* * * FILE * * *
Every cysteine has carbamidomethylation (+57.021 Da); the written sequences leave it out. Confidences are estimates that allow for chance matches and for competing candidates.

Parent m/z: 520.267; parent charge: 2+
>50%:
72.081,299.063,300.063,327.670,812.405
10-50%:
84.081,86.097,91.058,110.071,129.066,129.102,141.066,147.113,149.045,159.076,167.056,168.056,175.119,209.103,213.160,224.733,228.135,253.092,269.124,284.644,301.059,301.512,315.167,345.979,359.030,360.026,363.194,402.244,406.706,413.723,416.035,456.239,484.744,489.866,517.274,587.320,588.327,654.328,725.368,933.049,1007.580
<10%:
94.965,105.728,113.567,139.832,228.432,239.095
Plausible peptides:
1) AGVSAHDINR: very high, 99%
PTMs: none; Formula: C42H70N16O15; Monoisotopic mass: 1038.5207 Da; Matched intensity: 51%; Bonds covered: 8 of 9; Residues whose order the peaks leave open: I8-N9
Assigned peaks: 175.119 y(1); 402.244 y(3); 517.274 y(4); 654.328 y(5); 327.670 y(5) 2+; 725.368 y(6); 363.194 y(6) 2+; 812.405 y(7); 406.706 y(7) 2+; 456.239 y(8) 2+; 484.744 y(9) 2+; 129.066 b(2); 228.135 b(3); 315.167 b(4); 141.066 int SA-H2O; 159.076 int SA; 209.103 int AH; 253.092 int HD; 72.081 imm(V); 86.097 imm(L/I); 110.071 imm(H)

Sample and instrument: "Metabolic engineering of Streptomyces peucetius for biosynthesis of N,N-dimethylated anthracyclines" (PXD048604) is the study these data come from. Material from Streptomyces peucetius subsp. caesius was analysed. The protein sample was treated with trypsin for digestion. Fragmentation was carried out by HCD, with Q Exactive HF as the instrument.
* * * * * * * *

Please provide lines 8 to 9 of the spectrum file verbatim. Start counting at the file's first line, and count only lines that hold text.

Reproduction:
94.965,105.728,113.567,139.832,228.432,239.095
Plausible peptides: